T-cell-mediated PND

In contrast to the above disorders, other PND of the CNS seem to be mediated by T-cell immune responses that are probably directed against the target antigens of the accompanying antibodies. The best, but still circumstantial, evidence of T-cell-mediated pathogenesis comes from studies of patients with anti-Yo (also known as cdr2) or anti-Hu antibodies in whom cdr2-specific or Hu-specific T cells have been identified in the blood or CSF.21-23 However, some of the initial findings related to cdr2-specific T-cells in patients' blood have not been reproduced by other investigators using interferon-γ ELISPOT and highly sensitive immune-assessment assays.24,25 One study suggested that anti-Hu antibodies induced apoptosis when applied to cultures of neuroblastoma or myenteric cells.26 However, all attempts to model the PND associated with these immune responses by passive transfer of antibodies or by protein or DNA immunisation failed to reproduce the symptoms.27-29 Adoptive transfer of T cells specific for autologous Ma1 in rats produced perivascular and meningeal lymphocytic infiltrates that were indistinguishable from those induced by CD4+ T cells against myelin proteins.30 However, the rats did not develop symptoms or pathological features that characterise PND, such as predominant parenchymal inflammatory infiltrates in the hippocampi, brainstem, or diencephalon, neuronophagic nodules of T-cells, neuronal degeneration, and gliosis.31

Further support for T-cell-mediated mechanisms in some PND of the CNS comes from the following findings: difficulty in treating these disorders with strategies directed at the humoral immune response;32-34 the presence of extensive infiltrates of T cells in the CNS of patients;35,36 and the presence of oligoclonal cytotoxic T-cell infiltrates in the brains and tumours of patients with anti-Hu-associated encephalomyelitis, suggesting a specific antigen-driven clonal expansion of T cells.37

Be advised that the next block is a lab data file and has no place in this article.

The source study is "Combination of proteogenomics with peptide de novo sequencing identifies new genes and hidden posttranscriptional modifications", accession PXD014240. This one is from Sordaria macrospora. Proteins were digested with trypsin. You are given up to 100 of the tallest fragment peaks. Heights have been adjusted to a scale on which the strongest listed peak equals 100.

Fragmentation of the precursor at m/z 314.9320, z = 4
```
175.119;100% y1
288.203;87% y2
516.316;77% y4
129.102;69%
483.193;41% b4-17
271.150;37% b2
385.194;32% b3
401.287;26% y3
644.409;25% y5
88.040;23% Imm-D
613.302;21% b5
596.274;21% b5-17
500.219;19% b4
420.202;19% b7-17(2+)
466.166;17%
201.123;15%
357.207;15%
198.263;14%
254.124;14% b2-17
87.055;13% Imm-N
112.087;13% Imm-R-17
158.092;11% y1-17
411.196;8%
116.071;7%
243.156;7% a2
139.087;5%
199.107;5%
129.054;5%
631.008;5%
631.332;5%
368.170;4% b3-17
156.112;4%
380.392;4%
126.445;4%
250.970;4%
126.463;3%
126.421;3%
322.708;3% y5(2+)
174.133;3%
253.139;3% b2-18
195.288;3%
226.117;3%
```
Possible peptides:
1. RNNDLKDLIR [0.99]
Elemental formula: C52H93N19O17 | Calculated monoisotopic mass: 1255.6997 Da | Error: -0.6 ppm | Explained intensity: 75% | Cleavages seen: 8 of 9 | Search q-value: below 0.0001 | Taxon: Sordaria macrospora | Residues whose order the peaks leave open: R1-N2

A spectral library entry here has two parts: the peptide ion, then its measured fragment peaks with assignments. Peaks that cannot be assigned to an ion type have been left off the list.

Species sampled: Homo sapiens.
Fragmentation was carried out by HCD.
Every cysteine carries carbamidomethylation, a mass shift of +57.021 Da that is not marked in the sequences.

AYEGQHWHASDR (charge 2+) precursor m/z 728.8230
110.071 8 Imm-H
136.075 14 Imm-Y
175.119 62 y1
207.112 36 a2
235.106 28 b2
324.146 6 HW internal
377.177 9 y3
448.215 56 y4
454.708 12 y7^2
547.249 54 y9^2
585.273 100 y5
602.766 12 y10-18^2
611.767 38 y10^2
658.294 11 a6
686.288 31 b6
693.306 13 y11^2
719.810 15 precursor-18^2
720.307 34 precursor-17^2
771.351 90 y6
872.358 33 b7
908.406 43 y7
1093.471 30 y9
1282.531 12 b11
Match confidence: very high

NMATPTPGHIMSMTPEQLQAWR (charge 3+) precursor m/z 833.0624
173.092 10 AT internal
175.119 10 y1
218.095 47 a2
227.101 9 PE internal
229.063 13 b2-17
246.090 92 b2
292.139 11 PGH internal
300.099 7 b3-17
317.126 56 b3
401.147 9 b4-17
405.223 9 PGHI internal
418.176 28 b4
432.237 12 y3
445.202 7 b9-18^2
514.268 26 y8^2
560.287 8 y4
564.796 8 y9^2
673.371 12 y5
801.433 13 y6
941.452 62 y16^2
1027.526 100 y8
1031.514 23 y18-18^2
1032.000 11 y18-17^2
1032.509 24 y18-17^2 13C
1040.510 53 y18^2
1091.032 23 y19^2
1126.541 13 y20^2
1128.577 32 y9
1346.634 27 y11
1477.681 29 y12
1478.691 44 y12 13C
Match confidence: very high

Diagnosis of PND

The initial diagnostic approach in patients with suspected PND of the CNS (figure 1) is straightforward for patients with a classic syndrome in association with well characterised paraneoplastic antibodies or a demonstrable tumour (tables (tables11 and and2).2). However, not all patients have well characterised paraneoplastic antibodies, and other clinical scenarios are common, including patients with atypical syndromes or those whose tumour cannot be found. In such cases, a firm diagnosis of PND is difficult to establish even when a brain biopsy is done, as other disorders can have similar pathological signs. To resolve some of these issues, specific diagnostic criteria have been defined (panel).38 Recent developments suggest that an expansion of these criteria is already needed.